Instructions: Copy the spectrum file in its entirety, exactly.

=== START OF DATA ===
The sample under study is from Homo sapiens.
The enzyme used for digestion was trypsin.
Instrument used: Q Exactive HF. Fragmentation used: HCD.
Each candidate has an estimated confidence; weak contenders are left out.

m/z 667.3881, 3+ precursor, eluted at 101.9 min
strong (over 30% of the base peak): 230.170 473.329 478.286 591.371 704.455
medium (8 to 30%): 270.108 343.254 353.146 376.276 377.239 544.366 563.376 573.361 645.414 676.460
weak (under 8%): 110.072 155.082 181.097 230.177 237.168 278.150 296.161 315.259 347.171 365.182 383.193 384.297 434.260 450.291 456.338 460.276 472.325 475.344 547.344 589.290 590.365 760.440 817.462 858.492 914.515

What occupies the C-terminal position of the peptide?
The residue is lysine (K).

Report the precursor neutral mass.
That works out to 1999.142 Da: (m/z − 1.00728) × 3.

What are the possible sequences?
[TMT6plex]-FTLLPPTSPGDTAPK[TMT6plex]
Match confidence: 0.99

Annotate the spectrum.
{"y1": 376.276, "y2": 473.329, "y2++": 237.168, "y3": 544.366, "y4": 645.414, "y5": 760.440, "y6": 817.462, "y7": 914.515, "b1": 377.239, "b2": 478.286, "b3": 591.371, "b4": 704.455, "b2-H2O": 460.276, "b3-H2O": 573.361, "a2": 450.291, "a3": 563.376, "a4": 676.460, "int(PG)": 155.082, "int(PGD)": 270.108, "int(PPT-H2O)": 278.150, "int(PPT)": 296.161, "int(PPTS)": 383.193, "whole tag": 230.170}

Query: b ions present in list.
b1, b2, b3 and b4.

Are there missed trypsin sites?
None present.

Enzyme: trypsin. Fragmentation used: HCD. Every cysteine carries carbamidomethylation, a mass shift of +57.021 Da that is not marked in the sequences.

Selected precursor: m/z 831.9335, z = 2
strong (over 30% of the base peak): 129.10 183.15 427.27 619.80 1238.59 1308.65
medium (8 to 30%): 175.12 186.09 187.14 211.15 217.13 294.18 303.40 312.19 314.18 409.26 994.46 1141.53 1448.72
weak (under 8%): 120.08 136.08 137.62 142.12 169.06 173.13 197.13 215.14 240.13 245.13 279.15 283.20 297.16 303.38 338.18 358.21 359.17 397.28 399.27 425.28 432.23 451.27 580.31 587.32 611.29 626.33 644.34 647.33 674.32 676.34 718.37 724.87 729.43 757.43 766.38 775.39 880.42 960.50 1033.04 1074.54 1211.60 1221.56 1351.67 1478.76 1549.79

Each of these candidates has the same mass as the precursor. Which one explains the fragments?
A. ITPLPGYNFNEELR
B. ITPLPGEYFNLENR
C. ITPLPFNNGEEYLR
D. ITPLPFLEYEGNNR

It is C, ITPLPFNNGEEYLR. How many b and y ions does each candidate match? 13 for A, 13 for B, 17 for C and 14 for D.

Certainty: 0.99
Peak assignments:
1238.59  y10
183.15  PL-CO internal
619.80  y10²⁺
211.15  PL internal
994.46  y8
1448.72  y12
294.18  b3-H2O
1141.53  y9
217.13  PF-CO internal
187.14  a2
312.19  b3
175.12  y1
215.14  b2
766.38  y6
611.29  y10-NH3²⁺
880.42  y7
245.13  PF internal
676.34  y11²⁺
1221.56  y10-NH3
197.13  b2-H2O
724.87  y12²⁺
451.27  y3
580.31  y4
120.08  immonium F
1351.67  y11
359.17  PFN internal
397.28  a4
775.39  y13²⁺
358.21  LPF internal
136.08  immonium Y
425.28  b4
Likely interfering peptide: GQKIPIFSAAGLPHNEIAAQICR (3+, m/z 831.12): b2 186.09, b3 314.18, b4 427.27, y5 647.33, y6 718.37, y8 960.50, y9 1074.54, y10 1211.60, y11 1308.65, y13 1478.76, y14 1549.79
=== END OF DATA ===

The sample under study is from Homo sapiens.
The enzyme used for digestion was trypsin.
Instrument used: Q Exactive HF. Fragmentation used: HCD.
Each candidate has an estimated confidence; weak contenders are left out.

m/z 667.3881, 3+ precursor, eluted at 101.9 min
strong (over 30% of the base peak): 230.170 473.329 478.286 591.371 704.455
medium (8 to 30%): 270.108 343.254 353.146 376.276 377.239 544.366 563.376 573.361 645.414 676.460
weak (under 8%): 110.072 155.082 181.097 230.177 237.168 278.150 296.161 315.259 347.171 365.182 383.193 384.297 434.260 450.291 456.338 460.276 472.325 475.344 547.344 589.290 590.365 760.440 817.462 858.492 914.515

What occupies the C-terminal position of the peptide?
The residue is lysine (K).

Report the precursor neutral mass.
That works out to 1999.142 Da: (m/z − 1.00728) × 3.

What are the possible sequences?
[TMT6plex]-FTLLPPTSPGDTAPK[TMT6plex]
Match confidence: 0.99

Annotate the spectrum.
{"y1": 376.276, "y2": 473.329, "y2++": 237.168, "y3": 544.366, "y4": 645.414, "y5": 760.440, "y6": 817.462, "y7": 914.515, "b1": 377.239, "b2": 478.286, "b3": 591.371, "b4": 704.455, "b2-H2O": 460.276, "b3-H2O": 573.361, "a2": 450.291, "a3": 563.376, "a4": 676.460, "int(PG)": 155.082, "int(PGD)": 270.108, "int(PPT-H2O)": 278.150, "int(PPT)": 296.161, "int(PPTS)": 383.193, "whole tag": 230.170}

Query: b ions present in list.
b1, b2, b3 and b4.

Are there missed trypsin sites?
None present.

Enzyme: trypsin. Fragmentation used: HCD. Every cysteine carries carbamidomethylation, a mass shift of +57.021 Da that is not marked in the sequences.

Selected precursor: m/z 831.9335, z = 2
strong (over 30% of the base peak): 129.10 183.15 427.27 619.80 1238.59 1308.65
medium (8 to 30%): 175.12 186.09 187.14 211.15 217.13 294.18 303.40 312.19 314.18 409.26 994.46 1141.53 1448.72
weak (under 8%): 120.08 136.08 137.62 142.12 169.06 173.13 197.13 215.14 240.13 245.13 279.15 283.20 297.16 303.38 338.18 358.21 359.17 397.28 399.27 425.28 432.23 451.27 580.31 587.32 611.29 626.33 644.34 647.33 674.32 676.34 718.37 724.87 729.43 757.43 766.38 775.39 880.42 960.50 1033.04 1074.54 1211.60 1221.56 1351.67 1478.76 1549.79

Each of these candidates has the same mass as the precursor. Which one explains the fragments?
A. ITPLPGYNFNEELR
B. ITPLPGEYFNLENR
C. ITPLPFNNGEEYLR
D. ITPLPFLEYEGNNR

It is C, ITPLPFNNGEEYLR. How many b and y ions does each candidate match? 13 for A, 13 for B, 17 for C and 14 for D.

Certainty: 0.99
Peak assignments:
1238.59  y10
183.15  PL-CO internal
619.80  y10²⁺
211.15  PL internal
994.46  y8
1448.72  y12
294.18  b3-H2O
1141.53  y9
217.13  PF-CO internal
187.14  a2
312.19  b3
175.12  y1
215.14  b2
766.38  y6
611.29  y10-NH3²⁺
880.42  y7
245.13  PF internal
676.34  y11²⁺
1221.56  y10-NH3
197.13  b2-H2O
724.87  y12²⁺
451.27  y3
580.31  y4
120.08  immonium F
1351.67  y11
359.17  PFN internal
397.28  a4
775.39  y13²⁺
358.21  LPF internal
136.08  immonium Y
425.28  b4
Likely interfering peptide: GQKIPIFSAAGLPHNEIAAQICR (3+, m/z 831.12): b2 186.09, b3 314.18, b4 427.27, y5 647.33, y6 718.37, y8 960.50, y9 1074.54, y10 1211.60, y11 1308.65, y13 1478.76, y14 1549.79